Staff administered people’s medicines as they had been prescribed and there was oversight of medicines administration which meant any errors were promptly identified and acted upon. Risks to people were assessed and mitigated, and the environment was kept safe for people to live in. Staff had a good knowledge of safeguarding and how to report any concerns relating to abuse. There were enough staff to keep people safe, and they were recruited safely.

Where needed, people’s mental capacity was assessed and decisions made in people’s best interests. Where people were deprived of their liberty, this was compliant with relevant legislation.

Staff were competent and received training which was relevant to their role. New staff underwent comprehensive inductions and shadowed more experienced staff to learn the role.

People received a choice of meals and drinks, including any specialist diets such as diabetic and soft diets. Staff supported people with accessing healthcare when they needed, and followed any recommendations from healthcare professionals.

Staff and people built good relationships and staff were caring towards people, respecting their dignity and privacy. People’s needs were assessed prior to moving into the home, and these needs informed a care plan which guided staff on how to meet people’s needs. There were not always specific end of life care plans in place, and people did not always receive all personal care as expected. However, people reported that they were happy with the care they received.

There were activities available for people to join, as well as trips out sometimes. People were encouraged to join in with things, and one to one support was available if they chose not to.

People felt comfortab

Inspection carried out on 25 October 2017

During an inspection to make sure that the improvements required had been made

We carried out an unannounced comprehensive inspection of this service in June 2017. A breach of the legal requirements was found and a warning notice was issued in respect of this breach. After the comprehensive inspection, we gave the provider until 18 August 2017 to meet the legal requirements in relation to this warning notice. We undertook this focused inspection to check that they had undertaken changes to meet these requirements. This report only covers the findings in relation to that notice.

We have not changed the overall rating for this service as a result of this inspection, which was only to follow up our enforcement action. The service remains requires improvement. You can read the report from our last comprehensive inspection, by selecting the 'all reports' link Burlingham House on our website at www.cqc.org.uk.

Burlingham House is a residential home providing care and accommodation for up to 49 older people. There were 29 people living in the home at the time of our inspection visit, some of whom were living with dementia.

At the time of this inspection, the home did not have a registered manager. A registered manager is a person who has registered with the Care Quality Commission to manage the service. Like registered providers, they are 'registered persons'. Registered persons have legal responsibility for meeting the requirements in the Health and Social Care Act and associated Regulations about how the service is run. There was a new manager in post who had been working in the service for three weeks, and was planning to register with CQC.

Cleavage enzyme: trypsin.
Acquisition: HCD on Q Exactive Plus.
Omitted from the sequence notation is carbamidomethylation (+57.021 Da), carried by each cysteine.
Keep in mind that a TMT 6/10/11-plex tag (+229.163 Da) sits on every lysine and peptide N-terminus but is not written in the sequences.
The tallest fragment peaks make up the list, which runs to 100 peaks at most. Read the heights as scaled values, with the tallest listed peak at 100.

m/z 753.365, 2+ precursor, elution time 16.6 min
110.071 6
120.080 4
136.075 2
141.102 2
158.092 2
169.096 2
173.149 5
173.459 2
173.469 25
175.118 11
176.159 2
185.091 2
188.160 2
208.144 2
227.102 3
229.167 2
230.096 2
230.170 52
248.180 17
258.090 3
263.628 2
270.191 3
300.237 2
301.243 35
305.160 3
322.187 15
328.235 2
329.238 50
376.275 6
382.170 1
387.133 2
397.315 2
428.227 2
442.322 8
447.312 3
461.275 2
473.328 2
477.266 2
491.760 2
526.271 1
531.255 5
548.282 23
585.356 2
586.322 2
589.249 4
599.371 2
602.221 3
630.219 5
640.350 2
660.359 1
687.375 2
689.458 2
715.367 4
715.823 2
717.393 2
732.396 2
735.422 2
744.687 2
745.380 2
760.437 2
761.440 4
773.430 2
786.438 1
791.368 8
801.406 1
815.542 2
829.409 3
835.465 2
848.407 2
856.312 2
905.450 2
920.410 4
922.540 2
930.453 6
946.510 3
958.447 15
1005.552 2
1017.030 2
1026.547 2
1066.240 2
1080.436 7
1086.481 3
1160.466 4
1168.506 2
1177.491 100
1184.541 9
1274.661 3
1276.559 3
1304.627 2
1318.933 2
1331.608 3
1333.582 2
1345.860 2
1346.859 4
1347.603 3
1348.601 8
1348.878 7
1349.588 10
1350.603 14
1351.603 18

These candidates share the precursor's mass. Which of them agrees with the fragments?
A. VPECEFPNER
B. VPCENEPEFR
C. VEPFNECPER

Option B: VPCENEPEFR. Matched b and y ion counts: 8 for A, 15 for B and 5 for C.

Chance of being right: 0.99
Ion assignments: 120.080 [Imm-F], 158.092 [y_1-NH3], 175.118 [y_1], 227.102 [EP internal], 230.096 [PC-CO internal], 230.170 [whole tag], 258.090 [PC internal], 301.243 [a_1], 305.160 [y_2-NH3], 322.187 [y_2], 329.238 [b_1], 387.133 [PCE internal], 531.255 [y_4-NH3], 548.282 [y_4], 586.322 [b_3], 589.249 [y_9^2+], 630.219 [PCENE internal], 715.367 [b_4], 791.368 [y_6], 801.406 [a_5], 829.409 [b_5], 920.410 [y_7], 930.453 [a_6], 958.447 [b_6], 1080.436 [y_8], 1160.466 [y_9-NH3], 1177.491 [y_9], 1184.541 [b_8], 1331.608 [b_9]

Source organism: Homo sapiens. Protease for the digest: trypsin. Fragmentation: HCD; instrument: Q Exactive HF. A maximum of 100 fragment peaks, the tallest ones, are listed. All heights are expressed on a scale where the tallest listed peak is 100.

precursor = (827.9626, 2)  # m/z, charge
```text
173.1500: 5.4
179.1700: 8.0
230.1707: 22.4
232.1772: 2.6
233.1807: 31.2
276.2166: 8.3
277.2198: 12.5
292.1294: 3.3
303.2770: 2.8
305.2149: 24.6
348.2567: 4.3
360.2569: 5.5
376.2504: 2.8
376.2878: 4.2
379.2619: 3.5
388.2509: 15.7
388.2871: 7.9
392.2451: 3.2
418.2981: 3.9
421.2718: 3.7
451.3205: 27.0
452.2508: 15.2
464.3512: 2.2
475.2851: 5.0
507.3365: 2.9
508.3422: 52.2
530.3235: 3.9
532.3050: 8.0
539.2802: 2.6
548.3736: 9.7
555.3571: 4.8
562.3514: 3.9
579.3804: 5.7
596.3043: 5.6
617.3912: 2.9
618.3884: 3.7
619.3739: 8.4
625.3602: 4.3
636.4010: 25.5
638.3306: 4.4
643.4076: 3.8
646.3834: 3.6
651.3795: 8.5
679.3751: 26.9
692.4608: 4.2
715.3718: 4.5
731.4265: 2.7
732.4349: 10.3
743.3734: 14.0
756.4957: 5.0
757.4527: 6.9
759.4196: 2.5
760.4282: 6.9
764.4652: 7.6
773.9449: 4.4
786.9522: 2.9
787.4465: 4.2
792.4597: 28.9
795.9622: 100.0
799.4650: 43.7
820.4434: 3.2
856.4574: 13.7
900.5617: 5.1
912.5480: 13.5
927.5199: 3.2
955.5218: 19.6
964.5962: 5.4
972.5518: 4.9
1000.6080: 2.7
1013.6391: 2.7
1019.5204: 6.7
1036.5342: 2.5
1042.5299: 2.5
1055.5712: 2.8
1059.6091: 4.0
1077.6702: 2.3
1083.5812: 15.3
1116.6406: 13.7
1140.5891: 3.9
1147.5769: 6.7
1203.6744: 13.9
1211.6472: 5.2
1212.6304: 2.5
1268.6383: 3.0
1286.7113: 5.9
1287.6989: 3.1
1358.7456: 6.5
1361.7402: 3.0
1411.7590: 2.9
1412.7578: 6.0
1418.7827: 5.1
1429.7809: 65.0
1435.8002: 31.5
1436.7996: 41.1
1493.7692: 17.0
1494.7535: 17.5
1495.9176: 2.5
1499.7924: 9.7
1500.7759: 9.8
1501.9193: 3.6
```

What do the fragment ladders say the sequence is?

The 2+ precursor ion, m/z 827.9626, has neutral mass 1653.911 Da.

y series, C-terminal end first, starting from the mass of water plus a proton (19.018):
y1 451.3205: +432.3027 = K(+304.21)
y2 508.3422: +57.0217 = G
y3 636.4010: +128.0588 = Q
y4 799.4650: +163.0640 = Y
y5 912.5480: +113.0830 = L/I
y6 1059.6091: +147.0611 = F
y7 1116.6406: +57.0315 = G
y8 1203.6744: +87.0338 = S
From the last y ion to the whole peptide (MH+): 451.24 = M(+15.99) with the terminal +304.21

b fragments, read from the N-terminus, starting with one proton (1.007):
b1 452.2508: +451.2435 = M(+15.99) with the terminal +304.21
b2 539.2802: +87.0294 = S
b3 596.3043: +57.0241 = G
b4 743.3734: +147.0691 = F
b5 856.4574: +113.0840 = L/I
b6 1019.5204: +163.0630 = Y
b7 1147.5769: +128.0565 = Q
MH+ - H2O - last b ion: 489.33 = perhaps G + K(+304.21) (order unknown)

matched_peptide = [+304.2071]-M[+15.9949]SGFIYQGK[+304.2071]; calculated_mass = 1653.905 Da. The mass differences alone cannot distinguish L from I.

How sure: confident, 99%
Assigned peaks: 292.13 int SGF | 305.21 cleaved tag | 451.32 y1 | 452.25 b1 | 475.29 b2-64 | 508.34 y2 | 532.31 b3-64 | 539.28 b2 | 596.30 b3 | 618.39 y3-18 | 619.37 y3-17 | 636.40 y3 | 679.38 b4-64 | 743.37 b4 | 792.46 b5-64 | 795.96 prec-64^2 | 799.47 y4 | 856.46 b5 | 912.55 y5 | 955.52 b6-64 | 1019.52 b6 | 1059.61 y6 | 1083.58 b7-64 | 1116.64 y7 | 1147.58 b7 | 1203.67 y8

At the previous comprehensive inspection effective monitoring systems were not in place to ensure quality and safe care was provided. This had resulted in some people receiving poor care and being at risk of harm.

At this inspection we saw that improvements had been made and that more effective systems had been developed since our last visit and were now in place. These were to monitor the quality of care and the safety of people living at the home, and to reduce the risk of harm and poor care. However, further improvements and actions were needed.

The Warning Notice we issued had been complied with.

Inspection carried out on 6 June 2017

During a routine inspection

The inspection took place on 6 and 7 June 2017 and was unannounced.

Burlingham House provides residential care for up to 49 older people, some of whom may be living with dementia. The home is a period building over two floors. A recently opened and purpose built extension provided ensuite facilities and a number of communal areas and outside spaces. At the time of our inspection there were 32 people living within the home.

There was no registered manager in post at the time of this inspection. However, an application had been received to register a manager and, at the time of this inspection, was being processed. This person had started in post in late February 2017, was available during the inspection and is referred to as the ‘manager’ throughout this report. A registered manager is a person who has registered with the Care Quality Commission to manage the service. Like registered providers, they are ‘registered persons’. Registered persons have legal responsibility for meeting the requirements in the Health and Social Care Act 2008 and associated Regulations about how the service is run.

We completed a comprehensive inspection of this service in October 2015 where we found that the service was not meeting the requirements of the Health and Social Care Act 2008 (Regulated Activities) Regulations 2014. Two breaches of legal requirements were found in regards to the need for consent and meeting nutritional needs. The provider sent us a plan to tell us about the actions they were going to take to meet the breaches of the regulations.